Today Dad and I went to the transfer station. "What is a transfer station?," you might ask. Well, it is the dump. Except not really, because we live on a small island and all of our trash is taken to the mainland. Here you take your trash to the transfer station and then it is taken to the landfill/ dump/ incinerator elsewhere. Here I could digress into an argument for composting/ recycling/ no impact, but we know those arguments and I hope that everyone is doing what they can in those arenas. Anyways our conversation turned to the magazine bins. The recycle bins are large dumpsters, I think about 7ft. by 20ft. They are mostly enclosed boxes. Occasionally there is a dumpster that has what are like mail slots that you are meant to deposit your magazines in (pictured left) and sometimes there is a dumpster with what appears to be sliding doors, which are left open and provide a large space to put complete bundles of magazines in simultaneously. Dad and I prefer the later(pictured right).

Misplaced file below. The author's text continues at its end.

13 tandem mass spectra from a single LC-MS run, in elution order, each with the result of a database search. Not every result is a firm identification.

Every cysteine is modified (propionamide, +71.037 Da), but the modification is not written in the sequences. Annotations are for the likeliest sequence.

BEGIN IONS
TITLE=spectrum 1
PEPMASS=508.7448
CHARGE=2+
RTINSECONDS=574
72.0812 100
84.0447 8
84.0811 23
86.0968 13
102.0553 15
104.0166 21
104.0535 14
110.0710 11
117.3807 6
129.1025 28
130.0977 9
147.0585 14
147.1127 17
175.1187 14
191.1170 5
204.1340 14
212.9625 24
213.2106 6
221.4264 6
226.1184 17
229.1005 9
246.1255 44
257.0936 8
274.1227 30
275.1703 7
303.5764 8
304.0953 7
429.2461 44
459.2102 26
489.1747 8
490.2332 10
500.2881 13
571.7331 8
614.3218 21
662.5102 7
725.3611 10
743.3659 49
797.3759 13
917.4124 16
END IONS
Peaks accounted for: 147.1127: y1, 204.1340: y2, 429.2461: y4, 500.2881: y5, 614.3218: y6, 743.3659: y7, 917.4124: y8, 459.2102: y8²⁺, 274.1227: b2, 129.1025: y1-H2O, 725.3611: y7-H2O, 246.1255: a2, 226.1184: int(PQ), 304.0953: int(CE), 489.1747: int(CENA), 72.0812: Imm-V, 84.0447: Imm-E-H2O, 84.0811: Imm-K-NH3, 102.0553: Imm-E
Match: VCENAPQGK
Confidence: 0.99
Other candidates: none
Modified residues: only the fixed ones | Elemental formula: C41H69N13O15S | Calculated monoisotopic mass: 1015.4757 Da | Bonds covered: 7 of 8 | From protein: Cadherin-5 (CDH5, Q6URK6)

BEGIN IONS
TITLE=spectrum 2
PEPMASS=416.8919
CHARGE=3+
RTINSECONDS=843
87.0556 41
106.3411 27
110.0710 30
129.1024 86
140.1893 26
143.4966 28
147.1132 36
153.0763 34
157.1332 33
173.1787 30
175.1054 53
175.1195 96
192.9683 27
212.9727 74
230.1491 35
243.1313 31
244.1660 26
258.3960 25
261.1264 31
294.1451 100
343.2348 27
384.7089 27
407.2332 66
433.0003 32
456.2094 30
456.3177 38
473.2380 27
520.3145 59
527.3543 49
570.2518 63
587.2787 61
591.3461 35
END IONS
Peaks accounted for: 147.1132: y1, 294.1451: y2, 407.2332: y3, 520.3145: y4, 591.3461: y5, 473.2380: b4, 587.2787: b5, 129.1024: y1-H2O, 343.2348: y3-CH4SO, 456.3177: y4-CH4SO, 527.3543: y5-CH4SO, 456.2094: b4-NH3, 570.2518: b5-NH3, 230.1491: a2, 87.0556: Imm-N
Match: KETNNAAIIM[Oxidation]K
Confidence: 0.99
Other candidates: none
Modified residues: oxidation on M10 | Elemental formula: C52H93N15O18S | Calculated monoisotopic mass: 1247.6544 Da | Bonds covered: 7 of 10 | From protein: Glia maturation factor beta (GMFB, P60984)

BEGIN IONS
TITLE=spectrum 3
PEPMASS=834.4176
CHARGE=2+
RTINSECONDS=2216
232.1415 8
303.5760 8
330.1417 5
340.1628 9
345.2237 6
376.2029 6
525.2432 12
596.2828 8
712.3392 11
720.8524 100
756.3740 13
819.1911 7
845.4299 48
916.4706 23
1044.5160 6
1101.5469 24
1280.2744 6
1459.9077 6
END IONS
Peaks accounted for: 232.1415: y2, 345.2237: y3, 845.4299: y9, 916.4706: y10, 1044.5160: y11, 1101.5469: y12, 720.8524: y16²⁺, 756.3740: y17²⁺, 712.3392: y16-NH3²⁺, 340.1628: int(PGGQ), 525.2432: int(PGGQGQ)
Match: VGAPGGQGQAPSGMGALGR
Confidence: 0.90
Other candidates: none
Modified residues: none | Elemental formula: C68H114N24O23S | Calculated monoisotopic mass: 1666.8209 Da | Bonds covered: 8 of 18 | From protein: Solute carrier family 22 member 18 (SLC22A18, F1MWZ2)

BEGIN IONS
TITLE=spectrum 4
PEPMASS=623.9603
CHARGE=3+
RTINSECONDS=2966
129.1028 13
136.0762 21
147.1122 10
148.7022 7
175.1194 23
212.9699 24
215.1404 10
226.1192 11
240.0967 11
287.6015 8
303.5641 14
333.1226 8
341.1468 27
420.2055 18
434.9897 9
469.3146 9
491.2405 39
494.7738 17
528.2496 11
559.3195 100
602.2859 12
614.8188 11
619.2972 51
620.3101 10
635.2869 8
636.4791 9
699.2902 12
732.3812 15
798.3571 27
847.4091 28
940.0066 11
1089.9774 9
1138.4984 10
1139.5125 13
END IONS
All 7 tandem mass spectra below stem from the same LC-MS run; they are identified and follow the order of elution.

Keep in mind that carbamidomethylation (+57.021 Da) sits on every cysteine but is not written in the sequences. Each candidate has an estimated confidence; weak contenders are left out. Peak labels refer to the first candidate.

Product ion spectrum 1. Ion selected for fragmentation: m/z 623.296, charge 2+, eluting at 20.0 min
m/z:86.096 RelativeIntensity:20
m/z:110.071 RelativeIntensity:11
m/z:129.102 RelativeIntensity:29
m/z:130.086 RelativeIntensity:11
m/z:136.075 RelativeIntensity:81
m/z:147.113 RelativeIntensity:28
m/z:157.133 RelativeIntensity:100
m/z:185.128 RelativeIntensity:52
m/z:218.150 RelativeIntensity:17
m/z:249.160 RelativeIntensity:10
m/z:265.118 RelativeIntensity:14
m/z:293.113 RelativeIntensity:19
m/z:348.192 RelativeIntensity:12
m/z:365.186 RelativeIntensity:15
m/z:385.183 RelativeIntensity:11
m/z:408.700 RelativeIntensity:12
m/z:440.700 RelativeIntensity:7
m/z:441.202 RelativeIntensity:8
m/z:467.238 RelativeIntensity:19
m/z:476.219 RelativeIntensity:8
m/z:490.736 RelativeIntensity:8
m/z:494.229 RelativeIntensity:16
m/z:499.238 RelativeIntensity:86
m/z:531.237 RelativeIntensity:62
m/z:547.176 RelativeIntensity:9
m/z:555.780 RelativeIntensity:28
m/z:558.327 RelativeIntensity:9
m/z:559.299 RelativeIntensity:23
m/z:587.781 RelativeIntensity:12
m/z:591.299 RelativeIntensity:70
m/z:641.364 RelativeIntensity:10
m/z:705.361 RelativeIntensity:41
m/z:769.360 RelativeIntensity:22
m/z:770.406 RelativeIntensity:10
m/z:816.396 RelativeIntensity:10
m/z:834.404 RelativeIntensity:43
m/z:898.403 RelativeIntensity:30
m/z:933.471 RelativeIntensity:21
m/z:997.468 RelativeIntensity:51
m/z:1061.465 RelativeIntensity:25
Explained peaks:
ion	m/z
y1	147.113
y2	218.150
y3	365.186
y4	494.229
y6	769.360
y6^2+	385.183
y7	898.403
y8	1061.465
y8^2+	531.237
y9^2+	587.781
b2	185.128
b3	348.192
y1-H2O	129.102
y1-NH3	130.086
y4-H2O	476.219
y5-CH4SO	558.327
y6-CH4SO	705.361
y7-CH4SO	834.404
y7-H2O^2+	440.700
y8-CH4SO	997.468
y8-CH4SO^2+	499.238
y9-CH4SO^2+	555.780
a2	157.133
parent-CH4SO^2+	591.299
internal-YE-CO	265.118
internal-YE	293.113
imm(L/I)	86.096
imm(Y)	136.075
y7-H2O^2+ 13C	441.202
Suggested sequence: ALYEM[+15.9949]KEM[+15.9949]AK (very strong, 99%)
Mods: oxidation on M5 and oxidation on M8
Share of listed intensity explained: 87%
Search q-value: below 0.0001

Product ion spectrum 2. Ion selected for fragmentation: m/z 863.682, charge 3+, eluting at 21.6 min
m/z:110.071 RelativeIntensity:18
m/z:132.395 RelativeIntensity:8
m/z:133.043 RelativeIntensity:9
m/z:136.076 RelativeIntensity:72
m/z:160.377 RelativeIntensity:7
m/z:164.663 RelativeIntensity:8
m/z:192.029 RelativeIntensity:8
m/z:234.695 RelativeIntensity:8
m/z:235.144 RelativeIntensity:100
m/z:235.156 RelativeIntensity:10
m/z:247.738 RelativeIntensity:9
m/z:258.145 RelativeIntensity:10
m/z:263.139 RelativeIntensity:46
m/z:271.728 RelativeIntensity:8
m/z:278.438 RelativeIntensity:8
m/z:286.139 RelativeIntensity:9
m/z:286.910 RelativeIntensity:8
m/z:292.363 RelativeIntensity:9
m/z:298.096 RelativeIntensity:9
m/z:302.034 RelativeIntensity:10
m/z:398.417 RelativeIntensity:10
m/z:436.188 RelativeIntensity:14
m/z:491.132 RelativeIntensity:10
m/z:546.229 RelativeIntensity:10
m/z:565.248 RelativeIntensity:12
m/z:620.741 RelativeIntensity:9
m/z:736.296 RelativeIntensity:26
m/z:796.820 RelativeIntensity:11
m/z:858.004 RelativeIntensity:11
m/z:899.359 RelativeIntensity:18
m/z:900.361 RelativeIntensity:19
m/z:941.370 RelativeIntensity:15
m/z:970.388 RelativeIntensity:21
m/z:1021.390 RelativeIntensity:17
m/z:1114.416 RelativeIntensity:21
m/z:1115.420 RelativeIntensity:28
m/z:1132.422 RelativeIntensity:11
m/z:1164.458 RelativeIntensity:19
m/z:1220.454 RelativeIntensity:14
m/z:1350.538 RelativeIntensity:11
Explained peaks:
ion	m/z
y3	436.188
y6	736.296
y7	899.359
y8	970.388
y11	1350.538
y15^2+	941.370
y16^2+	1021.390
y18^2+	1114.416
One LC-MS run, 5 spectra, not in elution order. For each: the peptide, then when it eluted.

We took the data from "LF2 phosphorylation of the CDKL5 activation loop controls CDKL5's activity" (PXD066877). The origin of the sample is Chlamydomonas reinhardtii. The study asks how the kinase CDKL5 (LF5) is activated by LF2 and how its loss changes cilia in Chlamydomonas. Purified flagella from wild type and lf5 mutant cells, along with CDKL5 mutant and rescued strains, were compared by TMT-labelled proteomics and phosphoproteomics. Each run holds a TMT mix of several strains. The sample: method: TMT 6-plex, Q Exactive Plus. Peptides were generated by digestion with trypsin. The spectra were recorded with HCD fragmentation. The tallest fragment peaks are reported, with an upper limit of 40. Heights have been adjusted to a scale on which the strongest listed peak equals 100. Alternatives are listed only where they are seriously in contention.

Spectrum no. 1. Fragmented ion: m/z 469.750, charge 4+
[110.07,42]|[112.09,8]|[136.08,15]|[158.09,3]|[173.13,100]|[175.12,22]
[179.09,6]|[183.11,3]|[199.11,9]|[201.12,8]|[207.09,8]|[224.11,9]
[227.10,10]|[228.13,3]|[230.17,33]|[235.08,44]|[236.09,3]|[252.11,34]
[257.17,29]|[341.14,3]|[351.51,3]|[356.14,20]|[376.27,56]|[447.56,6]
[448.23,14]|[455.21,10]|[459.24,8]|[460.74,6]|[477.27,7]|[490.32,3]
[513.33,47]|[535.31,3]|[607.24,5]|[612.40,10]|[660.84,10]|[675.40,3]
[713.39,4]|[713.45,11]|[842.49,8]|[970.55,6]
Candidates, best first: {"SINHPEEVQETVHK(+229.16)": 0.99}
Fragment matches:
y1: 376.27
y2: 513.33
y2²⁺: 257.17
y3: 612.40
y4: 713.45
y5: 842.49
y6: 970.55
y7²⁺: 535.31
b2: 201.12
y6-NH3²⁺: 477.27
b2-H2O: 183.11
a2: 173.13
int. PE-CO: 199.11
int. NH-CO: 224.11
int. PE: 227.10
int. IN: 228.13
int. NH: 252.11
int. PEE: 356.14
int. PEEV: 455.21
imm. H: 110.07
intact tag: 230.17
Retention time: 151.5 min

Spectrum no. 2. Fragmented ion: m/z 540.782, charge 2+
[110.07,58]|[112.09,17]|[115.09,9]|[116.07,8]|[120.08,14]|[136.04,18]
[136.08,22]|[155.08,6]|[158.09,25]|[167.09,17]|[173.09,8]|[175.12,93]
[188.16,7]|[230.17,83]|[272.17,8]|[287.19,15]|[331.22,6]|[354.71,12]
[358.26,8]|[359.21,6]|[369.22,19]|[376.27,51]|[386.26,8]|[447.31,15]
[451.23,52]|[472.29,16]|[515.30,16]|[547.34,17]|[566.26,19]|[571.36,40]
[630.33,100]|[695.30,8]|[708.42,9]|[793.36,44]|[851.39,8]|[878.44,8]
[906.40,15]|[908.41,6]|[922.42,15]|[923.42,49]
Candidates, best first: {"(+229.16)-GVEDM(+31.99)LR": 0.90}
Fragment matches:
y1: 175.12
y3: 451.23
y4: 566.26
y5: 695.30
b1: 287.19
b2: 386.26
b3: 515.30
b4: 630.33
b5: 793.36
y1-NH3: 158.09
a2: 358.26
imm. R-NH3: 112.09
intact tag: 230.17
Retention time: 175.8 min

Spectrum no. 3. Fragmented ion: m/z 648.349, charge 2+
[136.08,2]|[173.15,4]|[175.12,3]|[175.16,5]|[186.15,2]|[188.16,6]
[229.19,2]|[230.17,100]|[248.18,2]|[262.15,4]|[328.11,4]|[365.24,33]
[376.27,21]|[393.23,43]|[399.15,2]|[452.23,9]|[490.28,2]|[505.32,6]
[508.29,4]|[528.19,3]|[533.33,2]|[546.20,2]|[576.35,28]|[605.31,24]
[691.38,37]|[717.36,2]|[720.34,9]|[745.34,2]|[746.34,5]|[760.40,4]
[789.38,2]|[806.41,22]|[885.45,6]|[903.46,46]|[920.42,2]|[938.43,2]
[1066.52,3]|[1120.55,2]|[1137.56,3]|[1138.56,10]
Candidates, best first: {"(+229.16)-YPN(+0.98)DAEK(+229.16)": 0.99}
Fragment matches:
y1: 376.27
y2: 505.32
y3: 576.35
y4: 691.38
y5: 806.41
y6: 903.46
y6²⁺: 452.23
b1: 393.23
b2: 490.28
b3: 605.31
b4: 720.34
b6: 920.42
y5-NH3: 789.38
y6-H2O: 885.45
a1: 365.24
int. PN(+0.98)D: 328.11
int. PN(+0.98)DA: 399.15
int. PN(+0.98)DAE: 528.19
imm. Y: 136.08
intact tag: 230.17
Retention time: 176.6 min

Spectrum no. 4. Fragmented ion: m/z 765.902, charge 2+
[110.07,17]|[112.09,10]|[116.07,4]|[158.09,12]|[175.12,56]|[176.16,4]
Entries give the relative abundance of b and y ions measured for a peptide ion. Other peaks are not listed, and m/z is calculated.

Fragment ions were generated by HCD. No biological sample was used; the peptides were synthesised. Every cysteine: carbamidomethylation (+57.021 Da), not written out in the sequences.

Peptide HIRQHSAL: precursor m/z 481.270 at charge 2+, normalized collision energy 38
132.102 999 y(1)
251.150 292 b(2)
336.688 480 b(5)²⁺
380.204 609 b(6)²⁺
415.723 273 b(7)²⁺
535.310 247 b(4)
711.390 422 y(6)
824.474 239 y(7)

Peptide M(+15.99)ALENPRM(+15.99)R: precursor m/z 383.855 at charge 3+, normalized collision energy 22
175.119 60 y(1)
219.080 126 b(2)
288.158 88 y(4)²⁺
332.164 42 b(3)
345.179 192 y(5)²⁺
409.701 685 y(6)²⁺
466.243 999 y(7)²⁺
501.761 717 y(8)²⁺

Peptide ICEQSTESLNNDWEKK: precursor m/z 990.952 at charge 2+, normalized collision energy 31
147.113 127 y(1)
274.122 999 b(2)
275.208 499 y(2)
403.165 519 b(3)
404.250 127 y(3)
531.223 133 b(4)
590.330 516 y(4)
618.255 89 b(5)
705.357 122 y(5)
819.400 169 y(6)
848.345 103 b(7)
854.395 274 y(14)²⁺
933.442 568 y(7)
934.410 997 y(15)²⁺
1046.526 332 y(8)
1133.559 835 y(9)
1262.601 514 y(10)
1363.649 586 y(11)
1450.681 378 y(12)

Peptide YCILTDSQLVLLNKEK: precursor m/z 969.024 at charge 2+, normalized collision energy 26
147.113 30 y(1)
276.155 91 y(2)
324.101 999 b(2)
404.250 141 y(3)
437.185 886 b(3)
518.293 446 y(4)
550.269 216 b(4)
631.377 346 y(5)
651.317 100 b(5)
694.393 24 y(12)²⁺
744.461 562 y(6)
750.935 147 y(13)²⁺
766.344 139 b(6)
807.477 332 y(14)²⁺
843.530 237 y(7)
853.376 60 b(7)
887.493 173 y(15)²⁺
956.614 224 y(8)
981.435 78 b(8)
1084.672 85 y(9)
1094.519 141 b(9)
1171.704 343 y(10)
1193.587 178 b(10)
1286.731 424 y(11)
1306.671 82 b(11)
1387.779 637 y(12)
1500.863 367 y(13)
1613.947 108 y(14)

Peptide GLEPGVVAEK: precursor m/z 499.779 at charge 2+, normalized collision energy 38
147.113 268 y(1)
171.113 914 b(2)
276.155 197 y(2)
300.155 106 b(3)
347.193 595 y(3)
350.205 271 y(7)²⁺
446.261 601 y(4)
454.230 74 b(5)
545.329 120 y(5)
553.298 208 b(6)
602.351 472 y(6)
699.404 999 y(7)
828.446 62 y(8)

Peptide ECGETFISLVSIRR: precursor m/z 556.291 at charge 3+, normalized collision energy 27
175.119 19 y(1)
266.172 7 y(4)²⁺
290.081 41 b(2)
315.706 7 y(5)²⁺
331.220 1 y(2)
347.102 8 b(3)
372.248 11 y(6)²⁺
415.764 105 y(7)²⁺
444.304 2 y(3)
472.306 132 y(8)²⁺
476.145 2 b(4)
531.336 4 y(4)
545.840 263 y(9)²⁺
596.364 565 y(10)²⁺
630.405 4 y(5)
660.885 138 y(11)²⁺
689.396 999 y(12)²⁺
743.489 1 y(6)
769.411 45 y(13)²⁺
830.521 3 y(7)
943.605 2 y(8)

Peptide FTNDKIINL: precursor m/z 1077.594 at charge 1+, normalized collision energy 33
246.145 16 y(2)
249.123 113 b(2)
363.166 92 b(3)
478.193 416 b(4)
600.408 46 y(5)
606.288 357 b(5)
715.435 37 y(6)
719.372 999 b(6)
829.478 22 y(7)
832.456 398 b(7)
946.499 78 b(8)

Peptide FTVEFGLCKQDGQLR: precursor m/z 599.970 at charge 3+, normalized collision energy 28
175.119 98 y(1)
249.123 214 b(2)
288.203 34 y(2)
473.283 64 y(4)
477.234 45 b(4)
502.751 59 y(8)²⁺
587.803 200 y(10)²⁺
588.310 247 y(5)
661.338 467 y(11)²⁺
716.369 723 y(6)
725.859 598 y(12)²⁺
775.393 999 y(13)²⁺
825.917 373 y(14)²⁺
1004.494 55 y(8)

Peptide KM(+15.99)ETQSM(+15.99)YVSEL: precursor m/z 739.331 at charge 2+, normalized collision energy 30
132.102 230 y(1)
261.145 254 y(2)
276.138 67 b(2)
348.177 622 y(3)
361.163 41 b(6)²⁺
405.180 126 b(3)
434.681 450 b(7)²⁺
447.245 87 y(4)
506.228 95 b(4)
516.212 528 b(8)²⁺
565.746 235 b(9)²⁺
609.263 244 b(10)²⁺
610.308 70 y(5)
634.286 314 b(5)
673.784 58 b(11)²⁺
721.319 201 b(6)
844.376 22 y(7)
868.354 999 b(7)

Our audience poll, meaning the two of us, reveals that consumers prefer the larger opening 100% of the time. Why would this other design exist? So naturally, "What do you make up about that?" is the next question. I propose that the mailbox-esque design is older and based on a solution that worked well for a different problem. The adequate design that allows for maximum load drops is a newer design that was actually thought of for this product. Dad went along with this answer. The mailbox style still exists because they are not going to get rid of these dumpsters until they have rusted apart, which means that every so often we are going to be faced with a poorly designed object. Let me know what you make up about it!